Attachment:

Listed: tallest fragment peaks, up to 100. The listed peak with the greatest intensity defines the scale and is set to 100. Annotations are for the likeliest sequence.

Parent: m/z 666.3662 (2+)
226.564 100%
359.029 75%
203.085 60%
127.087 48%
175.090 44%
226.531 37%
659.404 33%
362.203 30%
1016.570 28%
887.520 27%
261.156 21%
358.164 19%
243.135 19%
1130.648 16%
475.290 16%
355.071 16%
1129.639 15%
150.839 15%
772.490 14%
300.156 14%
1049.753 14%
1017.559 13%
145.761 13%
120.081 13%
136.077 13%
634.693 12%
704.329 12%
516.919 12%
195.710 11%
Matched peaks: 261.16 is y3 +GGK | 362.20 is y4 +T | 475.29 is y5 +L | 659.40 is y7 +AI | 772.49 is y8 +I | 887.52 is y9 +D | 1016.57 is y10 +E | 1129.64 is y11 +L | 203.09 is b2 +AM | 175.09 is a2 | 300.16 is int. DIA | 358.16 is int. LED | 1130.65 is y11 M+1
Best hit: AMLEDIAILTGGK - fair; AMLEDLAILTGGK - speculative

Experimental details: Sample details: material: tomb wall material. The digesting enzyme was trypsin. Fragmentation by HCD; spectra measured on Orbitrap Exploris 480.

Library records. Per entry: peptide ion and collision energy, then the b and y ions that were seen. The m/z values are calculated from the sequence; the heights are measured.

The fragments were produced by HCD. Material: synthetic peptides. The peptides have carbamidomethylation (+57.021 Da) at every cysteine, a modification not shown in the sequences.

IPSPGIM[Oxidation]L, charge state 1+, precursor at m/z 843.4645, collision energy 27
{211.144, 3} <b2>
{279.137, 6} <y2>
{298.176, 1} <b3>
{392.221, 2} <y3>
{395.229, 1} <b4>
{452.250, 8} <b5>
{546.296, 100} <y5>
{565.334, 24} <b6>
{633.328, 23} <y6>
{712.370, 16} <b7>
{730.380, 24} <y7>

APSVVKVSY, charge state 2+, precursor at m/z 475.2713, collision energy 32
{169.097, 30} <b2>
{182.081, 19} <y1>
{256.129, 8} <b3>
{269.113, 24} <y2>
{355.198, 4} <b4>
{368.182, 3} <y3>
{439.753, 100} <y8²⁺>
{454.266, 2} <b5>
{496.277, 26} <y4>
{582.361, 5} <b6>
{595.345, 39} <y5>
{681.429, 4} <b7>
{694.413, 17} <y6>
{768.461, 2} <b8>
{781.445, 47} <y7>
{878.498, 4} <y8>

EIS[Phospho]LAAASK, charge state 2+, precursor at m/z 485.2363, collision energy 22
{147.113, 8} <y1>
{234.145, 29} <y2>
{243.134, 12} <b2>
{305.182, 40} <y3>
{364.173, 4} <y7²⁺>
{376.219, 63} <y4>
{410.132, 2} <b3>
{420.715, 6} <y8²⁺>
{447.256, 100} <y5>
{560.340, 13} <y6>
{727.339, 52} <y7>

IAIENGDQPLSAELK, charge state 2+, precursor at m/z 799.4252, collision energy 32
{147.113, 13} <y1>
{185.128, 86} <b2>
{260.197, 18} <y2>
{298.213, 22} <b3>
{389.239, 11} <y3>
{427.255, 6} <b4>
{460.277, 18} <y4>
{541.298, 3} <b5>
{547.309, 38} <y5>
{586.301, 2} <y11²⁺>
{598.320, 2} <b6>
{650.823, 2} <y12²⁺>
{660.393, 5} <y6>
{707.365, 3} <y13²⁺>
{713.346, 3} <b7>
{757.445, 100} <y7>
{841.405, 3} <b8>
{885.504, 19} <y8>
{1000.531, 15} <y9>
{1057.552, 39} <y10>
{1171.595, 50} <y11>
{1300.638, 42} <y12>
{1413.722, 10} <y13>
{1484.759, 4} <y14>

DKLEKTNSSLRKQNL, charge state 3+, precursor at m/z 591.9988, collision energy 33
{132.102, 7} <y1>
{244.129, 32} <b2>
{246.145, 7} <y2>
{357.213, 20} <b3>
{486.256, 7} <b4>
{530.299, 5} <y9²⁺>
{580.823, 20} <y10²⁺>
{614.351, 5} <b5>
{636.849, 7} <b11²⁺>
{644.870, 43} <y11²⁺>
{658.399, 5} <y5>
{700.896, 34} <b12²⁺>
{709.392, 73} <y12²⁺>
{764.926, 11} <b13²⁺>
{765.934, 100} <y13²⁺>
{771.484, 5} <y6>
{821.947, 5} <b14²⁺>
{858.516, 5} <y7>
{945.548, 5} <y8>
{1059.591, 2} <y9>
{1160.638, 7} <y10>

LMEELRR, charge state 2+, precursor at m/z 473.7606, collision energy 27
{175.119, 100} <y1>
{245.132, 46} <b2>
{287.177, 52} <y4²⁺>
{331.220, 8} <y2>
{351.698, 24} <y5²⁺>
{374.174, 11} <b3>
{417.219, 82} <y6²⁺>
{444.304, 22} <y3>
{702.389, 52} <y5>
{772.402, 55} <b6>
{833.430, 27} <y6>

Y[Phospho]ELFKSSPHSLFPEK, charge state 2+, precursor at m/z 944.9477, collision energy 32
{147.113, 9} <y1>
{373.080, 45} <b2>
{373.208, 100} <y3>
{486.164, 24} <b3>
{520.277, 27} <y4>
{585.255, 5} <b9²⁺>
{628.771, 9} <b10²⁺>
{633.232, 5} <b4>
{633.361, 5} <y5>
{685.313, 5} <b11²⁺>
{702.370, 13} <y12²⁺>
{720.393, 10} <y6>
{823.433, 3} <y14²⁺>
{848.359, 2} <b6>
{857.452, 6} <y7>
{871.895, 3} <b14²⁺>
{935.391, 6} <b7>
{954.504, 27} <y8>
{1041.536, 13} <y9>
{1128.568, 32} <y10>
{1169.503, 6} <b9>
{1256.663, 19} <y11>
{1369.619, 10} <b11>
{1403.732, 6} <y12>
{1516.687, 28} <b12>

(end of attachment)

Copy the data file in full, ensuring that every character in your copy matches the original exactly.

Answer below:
Listed: tallest fragment peaks, up to 100. The listed peak with the greatest intensity defines the scale and is set to 100. Annotations are for the likeliest sequence.

Parent: m/z 666.3662 (2+)
226.564 100%
359.029 75%
203.085 60%
127.087 48%
175.090 44%
226.531 37%
659.404 33%
362.203 30%
1016.570 28%
887.520 27%
261.156 21%
358.164 19%
243.135 19%
1130.648 16%
475.290 16%
355.071 16%
1129.639 15%
150.839 15%
772.490 14%
300.156 14%
1049.753 14%
1017.559 13%
145.761 13%
120.081 13%
136.077 13%
634.693 12%
704.329 12%
516.919 12%
195.710 11%
Matched peaks: 261.16 is y3 +GGK | 362.20 is y4 +T | 475.29 is y5 +L | 659.40 is y7 +AI | 772.49 is y8 +I | 887.52 is y9 +D | 1016.57 is y10 +E | 1129.64 is y11 +L | 203.09 is b2 +AM | 175.09 is a2 | 300.16 is int. DIA | 358.16 is int. LED | 1130.65 is y11 M+1
Best hit: AMLEDIAILTGGK - fair; AMLEDLAILTGGK - speculative

Experimental details: Sample details: material: tomb wall material. The digesting enzyme was trypsin. Fragmentation by HCD; spectra measured on Orbitrap Exploris 480.

Library records. Per entry: peptide ion and collision energy, then the b and y ions that were seen. The m/z values are calculated from the sequence; the heights are measured.

The fragments were produced by HCD. Material: synthetic peptides. The peptides have carbamidomethylation (+57.021 Da) at every cysteine, a modification not shown in the sequences.

IPSPGIM[Oxidation]L, charge state 1+, precursor at m/z 843.4645, collision energy 27
{211.144, 3} <b2>
{279.137, 6} <y2>
{298.176, 1} <b3>
{392.221, 2} <y3>
{395.229, 1} <b4>
{452.250, 8} <b5>
{546.296, 100} <y5>
{565.334, 24} <b6>
{633.328, 23} <y6>
{712.370, 16} <b7>
{730.380, 24} <y7>

APSVVKVSY, charge state 2+, precursor at m/z 475.2713, collision energy 32
{169.097, 30} <b2>
{182.081, 19} <y1>
{256.129, 8} <b3>
{269.113, 24} <y2>
{355.198, 4} <b4>
{368.182, 3} <y3>
{439.753, 100} <y8²⁺>
{454.266, 2} <b5>
{496.277, 26} <y4>
{582.361, 5} <b6>
{595.345, 39} <y5>
{681.429, 4} <b7>
{694.413, 17} <y6>
{768.461, 2} <b8>
{781.445, 47} <y7>
{878.498, 4} <y8>

EIS[Phospho]LAAASK, charge state 2+, precursor at m/z 485.2363, collision energy 22
{147.113, 8} <y1>
{234.145, 29} <y2>
{243.134, 12} <b2>
{305.182, 40} <y3>
{364.173, 4} <y7²⁺>
{376.219, 63} <y4>
{410.132, 2} <b3>
{420.715, 6} <y8²⁺>
{447.256, 100} <y5>
{560.340, 13} <y6>
{727.339, 52} <y7>

IAIENGDQPLSAELK, charge state 2+, precursor at m/z 799.4252, collision energy 32
{147.113, 13} <y1>
{185.128, 86} <b2>
{260.197, 18} <y2>
{298.213, 22} <b3>
{389.239, 11} <y3>
{427.255, 6} <b4>
{460.277, 18} <y4>
{541.298, 3} <b5>
{547.309, 38} <y5>
{586.301, 2} <y11²⁺>
{598.320, 2} <b6>
{650.823, 2} <y12²⁺>
{660.393, 5} <y6>
{707.365, 3} <y13²⁺>
{713.346, 3} <b7>
{757.445, 100} <y7>
{841.405, 3} <b8>
{885.504, 19} <y8>
{1000.531, 15} <y9>
{1057.552, 39} <y10>
{1171.595, 50} <y11>
{1300.638, 42} <y12>
{1413.722, 10} <y13>
{1484.759, 4} <y14>

DKLEKTNSSLRKQNL, charge state 3+, precursor at m/z 591.9988, collision energy 33
{132.102, 7} <y1>
{244.129, 32} <b2>
{246.145, 7} <y2>
{357.213, 20} <b3>
{486.256, 7} <b4>
{530.299, 5} <y9²⁺>
{580.823, 20} <y10²⁺>
{614.351, 5} <b5>
{636.849, 7} <b11²⁺>
{644.870, 43} <y11²⁺>
{658.399, 5} <y5>
{700.896, 34} <b12²⁺>
{709.392, 73} <y12²⁺>
{764.926, 11} <b13²⁺>
{765.934, 100} <y13²⁺>
{771.484, 5} <y6>
{821.947, 5} <b14²⁺>
{858.516, 5} <y7>
{945.548, 5} <y8>
{1059.591, 2} <y9>
{1160.638, 7} <y10>

LMEELRR, charge state 2+, precursor at m/z 473.7606, collision energy 27
{175.119, 100} <y1>
{245.132, 46} <b2>
{287.177, 52} <y4²⁺>
{331.220, 8} <y2>
{351.698, 24} <y5²⁺>
{374.174, 11} <b3>
{417.219, 82} <y6²⁺>
{444.304, 22} <y3>
{702.389, 52} <y5>
{772.402, 55} <b6>
{833.430, 27} <y6>

Y[Phospho]ELFKSSPHSLFPEK, charge state 2+, precursor at m/z 944.9477, collision energy 32
{147.113, 9} <y1>
{373.080, 45} <b2>
{373.208, 100} <y3>
{486.164, 24} <b3>
{520.277, 27} <y4>
{585.255, 5} <b9²⁺>
{628.771, 9} <b10²⁺>
{633.232, 5} <b4>
{633.361, 5} <y5>
{685.313, 5} <b11²⁺>
{702.370, 13} <y12²⁺>
{720.393, 10} <y6>
{823.433, 3} <y14²⁺>
{848.359, 2} <b6>
{857.452, 6} <y7>
{871.895, 3} <b14²⁺>
{935.391, 6} <b7>
{954.504, 27} <y8>
{1041.536, 13} <y9>
{1128.568, 32} <y10>
{1169.503, 6} <b9>
{1256.663, 19} <y11>
{1369.619, 10} <b11>
{1403.732, 6} <y12>
{1516.687, 28} <b12>